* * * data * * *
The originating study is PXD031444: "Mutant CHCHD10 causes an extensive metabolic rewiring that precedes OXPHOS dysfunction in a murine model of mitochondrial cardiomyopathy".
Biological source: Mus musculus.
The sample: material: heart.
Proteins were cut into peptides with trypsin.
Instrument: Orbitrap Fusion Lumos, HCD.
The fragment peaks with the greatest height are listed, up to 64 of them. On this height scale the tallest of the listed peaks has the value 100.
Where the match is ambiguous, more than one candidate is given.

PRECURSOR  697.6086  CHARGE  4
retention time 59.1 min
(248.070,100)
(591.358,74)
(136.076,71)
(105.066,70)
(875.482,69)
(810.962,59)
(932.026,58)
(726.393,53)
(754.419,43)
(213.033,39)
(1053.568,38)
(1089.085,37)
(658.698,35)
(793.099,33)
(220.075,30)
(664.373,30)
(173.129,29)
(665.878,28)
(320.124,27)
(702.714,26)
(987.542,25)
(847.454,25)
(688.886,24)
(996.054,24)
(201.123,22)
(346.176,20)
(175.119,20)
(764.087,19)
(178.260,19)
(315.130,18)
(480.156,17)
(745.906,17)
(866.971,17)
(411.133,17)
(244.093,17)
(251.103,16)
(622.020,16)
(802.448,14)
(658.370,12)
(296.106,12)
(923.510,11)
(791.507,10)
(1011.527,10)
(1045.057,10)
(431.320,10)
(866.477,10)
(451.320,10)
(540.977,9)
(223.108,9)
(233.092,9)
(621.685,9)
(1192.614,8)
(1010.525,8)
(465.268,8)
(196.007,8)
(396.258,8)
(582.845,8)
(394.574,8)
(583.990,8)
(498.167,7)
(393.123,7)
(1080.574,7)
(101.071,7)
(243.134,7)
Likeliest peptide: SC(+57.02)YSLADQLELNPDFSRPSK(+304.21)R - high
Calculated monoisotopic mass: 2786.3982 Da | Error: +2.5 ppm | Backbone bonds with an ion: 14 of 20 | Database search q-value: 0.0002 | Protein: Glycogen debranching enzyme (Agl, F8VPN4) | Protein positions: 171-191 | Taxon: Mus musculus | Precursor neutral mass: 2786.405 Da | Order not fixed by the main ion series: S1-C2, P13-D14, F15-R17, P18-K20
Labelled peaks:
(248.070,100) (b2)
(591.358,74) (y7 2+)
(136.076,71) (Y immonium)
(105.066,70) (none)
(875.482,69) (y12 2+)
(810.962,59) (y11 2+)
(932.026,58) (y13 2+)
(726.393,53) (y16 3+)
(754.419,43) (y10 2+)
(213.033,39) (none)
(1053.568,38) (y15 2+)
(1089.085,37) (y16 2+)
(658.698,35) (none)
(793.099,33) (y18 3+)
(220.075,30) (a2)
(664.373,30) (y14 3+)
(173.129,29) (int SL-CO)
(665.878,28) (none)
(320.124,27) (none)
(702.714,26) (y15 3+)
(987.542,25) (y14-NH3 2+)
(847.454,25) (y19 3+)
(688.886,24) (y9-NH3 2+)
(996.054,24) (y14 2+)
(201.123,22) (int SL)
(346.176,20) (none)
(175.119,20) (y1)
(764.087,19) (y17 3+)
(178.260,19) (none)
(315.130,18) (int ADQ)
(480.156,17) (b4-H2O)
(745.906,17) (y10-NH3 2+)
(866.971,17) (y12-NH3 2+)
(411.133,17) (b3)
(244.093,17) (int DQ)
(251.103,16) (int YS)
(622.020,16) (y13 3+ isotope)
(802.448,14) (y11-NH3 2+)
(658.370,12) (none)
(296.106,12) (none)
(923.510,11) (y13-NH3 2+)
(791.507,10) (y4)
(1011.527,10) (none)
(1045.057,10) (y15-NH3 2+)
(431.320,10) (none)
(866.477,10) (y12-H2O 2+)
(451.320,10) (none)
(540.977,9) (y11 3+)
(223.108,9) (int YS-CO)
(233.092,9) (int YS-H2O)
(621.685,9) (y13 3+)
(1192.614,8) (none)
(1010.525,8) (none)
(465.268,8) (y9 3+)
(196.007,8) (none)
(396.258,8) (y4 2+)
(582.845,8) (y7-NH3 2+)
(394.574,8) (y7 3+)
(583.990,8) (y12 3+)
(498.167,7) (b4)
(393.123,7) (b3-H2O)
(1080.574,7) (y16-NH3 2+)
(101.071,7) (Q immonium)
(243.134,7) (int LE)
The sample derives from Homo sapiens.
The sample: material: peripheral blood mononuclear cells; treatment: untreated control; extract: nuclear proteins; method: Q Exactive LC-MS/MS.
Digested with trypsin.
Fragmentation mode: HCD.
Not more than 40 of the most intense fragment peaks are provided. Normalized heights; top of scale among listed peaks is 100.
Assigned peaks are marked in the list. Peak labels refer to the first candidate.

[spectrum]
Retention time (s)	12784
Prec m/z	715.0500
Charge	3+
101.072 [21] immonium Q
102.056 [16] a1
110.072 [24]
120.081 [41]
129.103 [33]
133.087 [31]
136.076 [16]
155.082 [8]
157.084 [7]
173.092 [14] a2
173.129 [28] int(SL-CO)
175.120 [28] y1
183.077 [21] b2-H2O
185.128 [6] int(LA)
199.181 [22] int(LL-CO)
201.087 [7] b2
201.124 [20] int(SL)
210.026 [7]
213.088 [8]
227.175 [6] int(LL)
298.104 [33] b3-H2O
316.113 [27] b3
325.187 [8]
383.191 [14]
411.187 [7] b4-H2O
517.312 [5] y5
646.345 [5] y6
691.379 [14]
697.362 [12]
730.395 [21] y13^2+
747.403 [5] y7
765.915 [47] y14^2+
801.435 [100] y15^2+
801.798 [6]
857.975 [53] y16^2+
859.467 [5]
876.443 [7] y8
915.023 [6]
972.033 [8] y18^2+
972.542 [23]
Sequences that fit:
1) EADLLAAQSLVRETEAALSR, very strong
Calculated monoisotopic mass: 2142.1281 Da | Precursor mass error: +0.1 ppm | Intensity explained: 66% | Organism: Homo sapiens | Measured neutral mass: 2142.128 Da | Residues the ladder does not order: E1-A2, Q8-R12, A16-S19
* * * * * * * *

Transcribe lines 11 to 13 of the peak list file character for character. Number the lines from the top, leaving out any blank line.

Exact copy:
(591.358,74)
(136.076,71)
(105.066,70)